Probably the single biggest mistake piano students make is relying almost exclusively on their fingers, without their ear guiding their fingers to the right keys. Relying on muscle memory (which is more accurately called motor memory) is inherently insecure, especially in slower pieces. If you only train the fingers, you risk disengaging your mind while you play, and this creates uncertainty (especially when somebody else is listening!). Train your listening skills and learn to sing the notes you hear, and you’ll be on the path to learning music with your mind and body.
How to test your ear
To test your ability to hear several notes at once, play any chord in your music (playing all the notes of the chord simultaneously) and then try to sing every note. It may be quite a humbling experience to discover that you're not actively hearing each note! If you find that you’re not able to do this, realize that this is perfectly normal and that it is a skill any aspiring musician can develop. Start with individual notes, then move on to intervals (two notes) played together, and finally to chords with three or more notes. You’ll discover that you can improve just by progressing step by step.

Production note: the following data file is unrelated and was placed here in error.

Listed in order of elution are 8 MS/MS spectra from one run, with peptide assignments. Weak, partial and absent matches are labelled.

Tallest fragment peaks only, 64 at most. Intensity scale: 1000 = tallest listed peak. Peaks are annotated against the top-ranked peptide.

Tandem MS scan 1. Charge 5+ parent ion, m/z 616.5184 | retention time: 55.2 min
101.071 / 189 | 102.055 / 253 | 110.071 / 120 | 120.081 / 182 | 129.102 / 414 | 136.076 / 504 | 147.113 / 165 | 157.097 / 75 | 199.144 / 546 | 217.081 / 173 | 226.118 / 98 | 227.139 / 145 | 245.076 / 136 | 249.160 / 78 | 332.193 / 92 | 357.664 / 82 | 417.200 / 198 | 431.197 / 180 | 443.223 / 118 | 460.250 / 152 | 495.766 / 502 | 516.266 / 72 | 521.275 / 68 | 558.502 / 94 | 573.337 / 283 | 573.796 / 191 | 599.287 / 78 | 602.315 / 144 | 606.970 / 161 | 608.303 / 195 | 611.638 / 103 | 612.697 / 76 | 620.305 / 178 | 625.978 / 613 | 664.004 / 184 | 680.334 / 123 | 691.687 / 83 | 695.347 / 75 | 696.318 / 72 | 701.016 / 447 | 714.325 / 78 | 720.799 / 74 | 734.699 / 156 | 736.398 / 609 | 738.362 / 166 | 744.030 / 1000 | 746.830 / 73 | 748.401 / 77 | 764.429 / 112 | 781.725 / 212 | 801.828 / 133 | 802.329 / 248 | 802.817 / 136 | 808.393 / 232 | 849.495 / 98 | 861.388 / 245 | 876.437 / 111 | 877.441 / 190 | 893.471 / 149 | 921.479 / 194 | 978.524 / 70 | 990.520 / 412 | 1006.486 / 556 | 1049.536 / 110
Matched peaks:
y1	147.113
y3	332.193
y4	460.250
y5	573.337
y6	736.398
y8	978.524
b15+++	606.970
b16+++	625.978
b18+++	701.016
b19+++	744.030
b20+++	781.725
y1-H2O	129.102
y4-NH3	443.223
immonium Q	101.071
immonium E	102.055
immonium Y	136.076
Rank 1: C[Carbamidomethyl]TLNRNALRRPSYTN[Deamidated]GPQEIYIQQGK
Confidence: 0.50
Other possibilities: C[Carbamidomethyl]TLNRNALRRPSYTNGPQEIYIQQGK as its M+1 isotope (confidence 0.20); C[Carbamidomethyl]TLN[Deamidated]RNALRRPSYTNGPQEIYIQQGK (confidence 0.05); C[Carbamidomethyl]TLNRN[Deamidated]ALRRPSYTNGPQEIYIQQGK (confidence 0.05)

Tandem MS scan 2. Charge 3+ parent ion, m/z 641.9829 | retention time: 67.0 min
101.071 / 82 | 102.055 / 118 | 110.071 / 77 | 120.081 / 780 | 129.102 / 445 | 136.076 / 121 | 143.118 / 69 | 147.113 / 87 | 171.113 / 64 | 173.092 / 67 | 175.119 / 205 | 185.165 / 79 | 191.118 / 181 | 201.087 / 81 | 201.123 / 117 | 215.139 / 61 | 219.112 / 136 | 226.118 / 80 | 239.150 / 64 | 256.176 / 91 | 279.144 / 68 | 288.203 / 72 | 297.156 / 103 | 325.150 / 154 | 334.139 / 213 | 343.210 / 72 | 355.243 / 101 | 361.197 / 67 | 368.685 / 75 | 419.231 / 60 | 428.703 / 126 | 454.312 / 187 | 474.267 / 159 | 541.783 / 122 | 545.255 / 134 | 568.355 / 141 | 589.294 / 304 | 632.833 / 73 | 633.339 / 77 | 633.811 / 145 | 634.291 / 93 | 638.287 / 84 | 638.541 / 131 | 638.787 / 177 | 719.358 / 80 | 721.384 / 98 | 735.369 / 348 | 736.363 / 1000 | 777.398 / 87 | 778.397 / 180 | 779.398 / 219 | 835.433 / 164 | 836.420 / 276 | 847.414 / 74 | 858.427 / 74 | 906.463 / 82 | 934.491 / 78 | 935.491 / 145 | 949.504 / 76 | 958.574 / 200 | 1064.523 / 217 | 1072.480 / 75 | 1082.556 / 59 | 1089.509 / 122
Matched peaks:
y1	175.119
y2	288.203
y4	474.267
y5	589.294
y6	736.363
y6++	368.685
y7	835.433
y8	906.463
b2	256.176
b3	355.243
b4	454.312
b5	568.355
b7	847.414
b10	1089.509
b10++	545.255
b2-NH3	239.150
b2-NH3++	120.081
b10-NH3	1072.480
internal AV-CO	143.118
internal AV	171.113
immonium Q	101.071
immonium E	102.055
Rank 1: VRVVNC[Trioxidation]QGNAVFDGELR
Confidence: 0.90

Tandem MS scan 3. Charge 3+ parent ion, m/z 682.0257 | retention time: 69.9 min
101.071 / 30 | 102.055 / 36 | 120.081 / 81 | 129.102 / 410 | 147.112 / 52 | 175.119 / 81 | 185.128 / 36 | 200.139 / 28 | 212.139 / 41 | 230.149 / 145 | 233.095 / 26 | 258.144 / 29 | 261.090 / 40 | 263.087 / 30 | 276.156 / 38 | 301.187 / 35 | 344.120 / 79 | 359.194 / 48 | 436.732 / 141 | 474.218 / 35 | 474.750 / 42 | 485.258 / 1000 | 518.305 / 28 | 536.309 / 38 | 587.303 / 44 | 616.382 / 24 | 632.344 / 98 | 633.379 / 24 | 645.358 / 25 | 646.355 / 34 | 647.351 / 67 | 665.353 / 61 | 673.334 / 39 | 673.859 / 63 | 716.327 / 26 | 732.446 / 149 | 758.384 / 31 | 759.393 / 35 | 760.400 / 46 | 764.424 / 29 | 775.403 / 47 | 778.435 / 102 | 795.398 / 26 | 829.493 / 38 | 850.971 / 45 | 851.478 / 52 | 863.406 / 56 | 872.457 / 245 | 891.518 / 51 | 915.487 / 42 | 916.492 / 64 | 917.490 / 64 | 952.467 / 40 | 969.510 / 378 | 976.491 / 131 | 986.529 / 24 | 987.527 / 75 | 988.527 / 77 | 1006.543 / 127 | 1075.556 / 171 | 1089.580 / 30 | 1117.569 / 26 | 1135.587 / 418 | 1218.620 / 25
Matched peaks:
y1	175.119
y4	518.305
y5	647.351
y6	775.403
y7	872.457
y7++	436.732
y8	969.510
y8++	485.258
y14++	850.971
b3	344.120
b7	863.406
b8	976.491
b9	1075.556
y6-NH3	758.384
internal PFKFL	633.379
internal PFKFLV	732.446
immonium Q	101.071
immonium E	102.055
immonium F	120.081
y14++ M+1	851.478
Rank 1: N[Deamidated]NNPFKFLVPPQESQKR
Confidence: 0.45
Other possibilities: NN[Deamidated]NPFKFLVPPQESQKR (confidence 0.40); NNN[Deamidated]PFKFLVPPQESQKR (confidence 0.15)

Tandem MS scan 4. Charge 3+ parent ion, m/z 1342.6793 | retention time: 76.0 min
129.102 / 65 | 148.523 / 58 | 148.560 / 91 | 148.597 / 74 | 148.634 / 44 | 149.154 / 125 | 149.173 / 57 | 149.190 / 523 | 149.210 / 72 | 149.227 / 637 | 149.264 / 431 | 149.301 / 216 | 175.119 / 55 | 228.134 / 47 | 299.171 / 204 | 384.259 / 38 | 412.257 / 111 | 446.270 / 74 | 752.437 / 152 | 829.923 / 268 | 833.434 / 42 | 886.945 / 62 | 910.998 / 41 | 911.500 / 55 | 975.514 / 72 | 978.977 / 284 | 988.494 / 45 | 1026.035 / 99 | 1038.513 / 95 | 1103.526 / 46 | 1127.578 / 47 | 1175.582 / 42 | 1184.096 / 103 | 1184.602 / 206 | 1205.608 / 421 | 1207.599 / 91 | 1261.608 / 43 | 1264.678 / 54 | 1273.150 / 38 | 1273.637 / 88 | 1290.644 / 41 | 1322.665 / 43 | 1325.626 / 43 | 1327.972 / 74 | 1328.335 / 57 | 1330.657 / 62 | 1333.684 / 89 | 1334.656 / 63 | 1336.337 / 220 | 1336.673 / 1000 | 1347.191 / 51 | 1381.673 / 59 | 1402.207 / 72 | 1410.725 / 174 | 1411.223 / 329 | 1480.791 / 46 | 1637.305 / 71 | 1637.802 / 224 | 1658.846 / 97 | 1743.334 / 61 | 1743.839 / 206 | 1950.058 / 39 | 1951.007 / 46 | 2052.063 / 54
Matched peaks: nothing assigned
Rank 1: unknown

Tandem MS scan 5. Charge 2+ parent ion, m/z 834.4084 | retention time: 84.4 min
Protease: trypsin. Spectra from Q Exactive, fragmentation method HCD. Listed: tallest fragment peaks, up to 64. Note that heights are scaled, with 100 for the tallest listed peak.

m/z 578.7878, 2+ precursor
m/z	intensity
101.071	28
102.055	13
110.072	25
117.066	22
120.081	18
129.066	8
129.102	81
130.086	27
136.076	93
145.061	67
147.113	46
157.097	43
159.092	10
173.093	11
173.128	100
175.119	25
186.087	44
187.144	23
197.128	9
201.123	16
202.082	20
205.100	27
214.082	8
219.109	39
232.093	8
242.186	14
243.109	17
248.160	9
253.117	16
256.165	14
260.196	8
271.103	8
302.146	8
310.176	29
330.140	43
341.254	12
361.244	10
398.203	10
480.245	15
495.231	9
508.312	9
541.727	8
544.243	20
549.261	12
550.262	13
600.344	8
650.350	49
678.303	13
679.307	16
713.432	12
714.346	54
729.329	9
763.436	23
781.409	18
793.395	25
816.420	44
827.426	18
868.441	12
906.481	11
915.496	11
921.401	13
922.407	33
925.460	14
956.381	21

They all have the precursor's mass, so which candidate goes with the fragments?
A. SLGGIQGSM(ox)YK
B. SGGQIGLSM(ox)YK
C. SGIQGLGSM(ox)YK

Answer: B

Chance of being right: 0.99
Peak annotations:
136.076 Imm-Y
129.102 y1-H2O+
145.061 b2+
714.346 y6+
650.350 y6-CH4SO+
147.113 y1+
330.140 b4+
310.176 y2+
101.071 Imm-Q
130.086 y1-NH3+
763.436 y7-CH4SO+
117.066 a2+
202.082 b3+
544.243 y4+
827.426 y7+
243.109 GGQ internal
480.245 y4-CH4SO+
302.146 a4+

How to sing on pitch
How can you improve your ability to sing the notes you hear? Modern technology makes it quite simple to develop the skill of singing on pitch. There are free smartphone and tablet apps that are as good or even better than external, expensive hardware tuners. I tried out several and highly recommend insTuner for iPhone and iPad for this purpose. There's a free version, and a pro version is available for only $3.99. (Cleartune is another fantastic tuner for the same price.)
The free version of insTuner is excellent. It has a tone generator that can play any note for you perfectly in tune. If you want to sing an A, simply have the tone generator play it for you, and then switch to Chromatic Tuning mode and try to sing it back. If you're singing very flat, the needle will be far below pitch and the vertical bar at the top of the screen will be at the far left in red, and you'll see the instruction to tune up:
If you then overcorrect and are slightly sharp, the needle will move slightly past the A and there will be a vertical bar in yellow to right of center, with an instruction to tune down:
If you’re right on pitch, the whole top area will turn green and you’ll get the encouraging message, “Got it!”:
If you're a beginning music student, just do this exercise once a day until you're able to sing any note within your vocal range on pitch. If you're a singer, then you’ll need to go much further and be able to sing right on pitch with a beautiful tone. If you're an instrumentalist, first just strive to make the note recognizable (as an A, B-flat, C, or whatever), and then work to become more accurate.
Once you're able to sing on pitch, you'll be ready to advance in your ear training and overall musicianship!